Our body and the organs that compose it work in harmony, like a clockwork machine, to maintain our physical health and so that all the functions and activities of the body can be developed efficiently.
One of the parts of this machinery is the neurohypophysis, a small organ of the endocrine system which plays an essential role in the regulation and release of some of the most important hormones for human functioning, both physical and psychological.
What is the neurohypophysis?
Within the endocrine system, made up of a large number of organs and hormone-functioning structures, we find the neurohypophysis. This organ forms the back of the pituitary gland.
One of the main differences between the neurohypophysis and the rest of the pituitary to which it belongs is that, due to its different embryological origin, its structure is not glandular like the previous pituitary gland is. In addition, this it has a growth directed towards the hypothalamus, So that their functions also differ from those of the rest of the structure.
In contrast, the neurohypophysis is largely a collection of axonal projections from the hypothalamus that flow into the posterior area of the anterior pituitary. The main parts into which the pituitary gland is divided are the middle eminence, the infundibulum and the nerve pair, which we will talk about in the next point.
As for the elements or parts that make up the mass of the neurohypophysis, this it is made up of a series of cells called pituicytes, Which can be considered to support the glial cells.
Finally, although at first glance the neurohypophysis may look like another hormone-secreting gland, it is actually a kind of storehouse of secreted substances in the hypothalamus.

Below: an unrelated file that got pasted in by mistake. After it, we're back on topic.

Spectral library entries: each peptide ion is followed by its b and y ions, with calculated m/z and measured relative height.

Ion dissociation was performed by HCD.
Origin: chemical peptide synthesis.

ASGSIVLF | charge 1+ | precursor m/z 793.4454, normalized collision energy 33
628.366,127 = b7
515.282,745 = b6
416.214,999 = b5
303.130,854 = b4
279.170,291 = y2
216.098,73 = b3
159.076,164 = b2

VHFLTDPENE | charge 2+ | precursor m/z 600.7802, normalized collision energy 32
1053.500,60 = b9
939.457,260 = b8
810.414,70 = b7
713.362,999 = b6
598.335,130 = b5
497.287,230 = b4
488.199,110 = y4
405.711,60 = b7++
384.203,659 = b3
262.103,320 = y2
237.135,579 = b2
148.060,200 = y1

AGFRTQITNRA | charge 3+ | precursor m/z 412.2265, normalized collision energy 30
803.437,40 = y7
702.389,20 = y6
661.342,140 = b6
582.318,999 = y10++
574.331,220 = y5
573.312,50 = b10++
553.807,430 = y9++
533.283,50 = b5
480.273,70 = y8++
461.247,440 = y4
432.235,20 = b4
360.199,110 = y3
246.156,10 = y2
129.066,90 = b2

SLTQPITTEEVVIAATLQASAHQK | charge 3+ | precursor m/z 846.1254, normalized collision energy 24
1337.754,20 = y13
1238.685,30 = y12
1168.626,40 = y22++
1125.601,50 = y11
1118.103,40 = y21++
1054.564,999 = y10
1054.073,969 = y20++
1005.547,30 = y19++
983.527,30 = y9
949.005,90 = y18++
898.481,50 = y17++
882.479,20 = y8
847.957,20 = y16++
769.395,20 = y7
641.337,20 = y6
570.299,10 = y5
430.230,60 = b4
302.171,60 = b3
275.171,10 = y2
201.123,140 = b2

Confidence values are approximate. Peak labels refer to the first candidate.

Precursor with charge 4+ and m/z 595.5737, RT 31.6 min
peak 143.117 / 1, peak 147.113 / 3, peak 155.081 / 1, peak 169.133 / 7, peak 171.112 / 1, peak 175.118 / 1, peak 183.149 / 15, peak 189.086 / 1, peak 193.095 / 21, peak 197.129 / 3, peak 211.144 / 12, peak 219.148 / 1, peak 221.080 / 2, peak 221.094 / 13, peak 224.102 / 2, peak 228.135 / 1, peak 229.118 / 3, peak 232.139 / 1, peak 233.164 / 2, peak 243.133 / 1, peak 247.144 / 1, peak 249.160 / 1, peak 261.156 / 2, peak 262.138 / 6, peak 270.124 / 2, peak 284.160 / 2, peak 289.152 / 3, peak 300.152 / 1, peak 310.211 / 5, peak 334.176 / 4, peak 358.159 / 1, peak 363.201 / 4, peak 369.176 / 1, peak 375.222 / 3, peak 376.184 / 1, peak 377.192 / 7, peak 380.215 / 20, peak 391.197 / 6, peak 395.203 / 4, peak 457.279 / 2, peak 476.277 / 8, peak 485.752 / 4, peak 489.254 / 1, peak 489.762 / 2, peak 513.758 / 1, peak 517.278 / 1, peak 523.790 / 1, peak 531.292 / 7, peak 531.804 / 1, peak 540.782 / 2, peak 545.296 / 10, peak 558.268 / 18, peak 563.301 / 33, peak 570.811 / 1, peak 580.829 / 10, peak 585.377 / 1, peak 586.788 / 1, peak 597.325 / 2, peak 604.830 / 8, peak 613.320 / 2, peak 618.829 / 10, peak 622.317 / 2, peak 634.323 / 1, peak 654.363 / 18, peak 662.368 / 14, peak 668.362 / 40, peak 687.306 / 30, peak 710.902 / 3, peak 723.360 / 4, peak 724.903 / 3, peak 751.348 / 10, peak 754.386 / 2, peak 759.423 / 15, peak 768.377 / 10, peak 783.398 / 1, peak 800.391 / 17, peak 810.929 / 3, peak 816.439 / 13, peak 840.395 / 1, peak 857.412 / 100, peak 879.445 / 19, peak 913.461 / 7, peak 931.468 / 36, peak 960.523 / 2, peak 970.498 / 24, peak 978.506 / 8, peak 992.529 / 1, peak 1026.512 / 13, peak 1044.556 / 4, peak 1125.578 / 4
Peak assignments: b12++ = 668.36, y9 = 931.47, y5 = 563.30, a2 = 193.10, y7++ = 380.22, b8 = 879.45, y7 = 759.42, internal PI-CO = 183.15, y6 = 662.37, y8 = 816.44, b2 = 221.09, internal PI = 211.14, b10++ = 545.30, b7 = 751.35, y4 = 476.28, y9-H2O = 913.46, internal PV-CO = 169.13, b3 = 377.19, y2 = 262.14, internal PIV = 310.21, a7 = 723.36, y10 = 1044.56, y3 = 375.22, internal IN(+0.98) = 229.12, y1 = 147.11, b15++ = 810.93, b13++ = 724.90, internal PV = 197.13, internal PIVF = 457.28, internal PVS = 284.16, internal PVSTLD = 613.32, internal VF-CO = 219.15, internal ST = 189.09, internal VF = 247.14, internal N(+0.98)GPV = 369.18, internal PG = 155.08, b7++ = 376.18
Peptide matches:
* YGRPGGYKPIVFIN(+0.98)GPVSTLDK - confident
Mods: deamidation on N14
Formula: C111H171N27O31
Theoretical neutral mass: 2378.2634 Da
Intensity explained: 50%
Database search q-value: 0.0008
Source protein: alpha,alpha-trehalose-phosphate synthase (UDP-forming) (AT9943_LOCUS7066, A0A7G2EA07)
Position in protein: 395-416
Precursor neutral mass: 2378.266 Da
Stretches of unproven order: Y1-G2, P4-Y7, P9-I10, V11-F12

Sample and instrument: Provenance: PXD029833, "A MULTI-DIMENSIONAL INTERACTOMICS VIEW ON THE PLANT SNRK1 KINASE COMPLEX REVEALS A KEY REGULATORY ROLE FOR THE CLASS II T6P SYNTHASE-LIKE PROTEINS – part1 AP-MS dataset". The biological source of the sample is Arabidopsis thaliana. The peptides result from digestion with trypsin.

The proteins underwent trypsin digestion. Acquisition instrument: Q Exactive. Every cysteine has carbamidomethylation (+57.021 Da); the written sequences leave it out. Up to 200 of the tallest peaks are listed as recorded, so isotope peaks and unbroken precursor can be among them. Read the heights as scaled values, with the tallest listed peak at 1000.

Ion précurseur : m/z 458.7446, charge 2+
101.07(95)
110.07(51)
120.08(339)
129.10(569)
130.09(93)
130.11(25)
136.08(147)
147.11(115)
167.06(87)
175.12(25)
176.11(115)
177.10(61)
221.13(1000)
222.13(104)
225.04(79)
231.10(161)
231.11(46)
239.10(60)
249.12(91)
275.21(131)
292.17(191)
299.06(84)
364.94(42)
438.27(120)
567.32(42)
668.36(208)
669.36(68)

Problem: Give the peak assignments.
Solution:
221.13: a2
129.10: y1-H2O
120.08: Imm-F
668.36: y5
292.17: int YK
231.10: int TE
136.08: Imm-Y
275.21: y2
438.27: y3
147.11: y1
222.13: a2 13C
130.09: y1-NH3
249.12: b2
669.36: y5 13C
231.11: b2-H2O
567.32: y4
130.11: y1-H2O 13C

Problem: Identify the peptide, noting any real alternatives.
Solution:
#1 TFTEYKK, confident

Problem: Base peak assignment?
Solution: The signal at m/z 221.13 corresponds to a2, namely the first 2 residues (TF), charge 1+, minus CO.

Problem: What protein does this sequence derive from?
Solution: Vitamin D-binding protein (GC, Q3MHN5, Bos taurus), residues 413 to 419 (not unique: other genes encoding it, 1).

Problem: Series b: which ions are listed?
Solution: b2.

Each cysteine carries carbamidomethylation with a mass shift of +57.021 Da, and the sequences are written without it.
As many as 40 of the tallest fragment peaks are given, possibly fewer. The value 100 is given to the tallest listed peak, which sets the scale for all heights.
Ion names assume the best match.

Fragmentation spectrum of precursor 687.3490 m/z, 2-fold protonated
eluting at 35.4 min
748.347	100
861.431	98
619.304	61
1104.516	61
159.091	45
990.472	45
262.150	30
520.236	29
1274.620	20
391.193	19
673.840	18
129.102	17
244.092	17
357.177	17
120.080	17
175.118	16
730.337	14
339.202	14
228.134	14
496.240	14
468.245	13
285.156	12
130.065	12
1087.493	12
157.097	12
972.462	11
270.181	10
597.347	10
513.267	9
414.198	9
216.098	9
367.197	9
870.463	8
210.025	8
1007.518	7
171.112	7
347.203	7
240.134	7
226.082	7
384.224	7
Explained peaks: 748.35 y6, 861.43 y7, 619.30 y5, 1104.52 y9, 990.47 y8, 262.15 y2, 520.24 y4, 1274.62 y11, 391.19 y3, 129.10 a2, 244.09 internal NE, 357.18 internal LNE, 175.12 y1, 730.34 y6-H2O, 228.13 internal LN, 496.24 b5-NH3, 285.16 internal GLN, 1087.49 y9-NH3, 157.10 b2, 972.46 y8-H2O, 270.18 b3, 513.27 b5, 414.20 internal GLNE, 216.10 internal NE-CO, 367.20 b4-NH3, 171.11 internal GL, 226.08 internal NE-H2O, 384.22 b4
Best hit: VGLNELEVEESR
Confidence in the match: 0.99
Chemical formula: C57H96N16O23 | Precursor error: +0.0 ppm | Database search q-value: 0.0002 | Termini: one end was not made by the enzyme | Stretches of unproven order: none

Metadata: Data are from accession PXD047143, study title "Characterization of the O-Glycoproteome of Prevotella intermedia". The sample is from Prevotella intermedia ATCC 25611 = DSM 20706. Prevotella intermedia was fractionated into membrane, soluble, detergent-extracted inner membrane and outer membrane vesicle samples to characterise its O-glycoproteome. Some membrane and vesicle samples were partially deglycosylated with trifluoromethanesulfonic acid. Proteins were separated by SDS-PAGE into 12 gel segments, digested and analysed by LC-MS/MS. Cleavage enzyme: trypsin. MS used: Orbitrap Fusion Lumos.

While this is true, the neuronal cells of the supraoptic and paraventricular hypothalamic nuclei they secrete vasopressin and oxytocin which are stored in the vesicles of axons of the neurohypophysis, which releases these hormones in response to electrical impulses from the hypothalamus.
As mentioned above, the posterior area of the pituitary, or neurohypophysis, consists primarily of neuronal projections of magnocellular neurosecretory cells extending from the supraoptic and paraventricular nuclei of the hypothalamus.
In the axons of these neurosecretory cells, neurohypophyseal hormones known as oxytocin and vasopressin are stored and released. These are released in the neurohypophysial capillaries. From there, some of them enter the bloodstream, while others return to the pituitary system.
Although the differentiation of different parts of the pituitary gland can vary depending on the classification, most sources include the following three structures:
1. Middle Eminence
The area of the neurohypophysis known as the middle eminence is that which is attached to the infundibulum. It takes the form of a small swelling and is one of the seven areas of the brain that do not have a blood brain barrier, which means that it is an organ with permeable capillaries.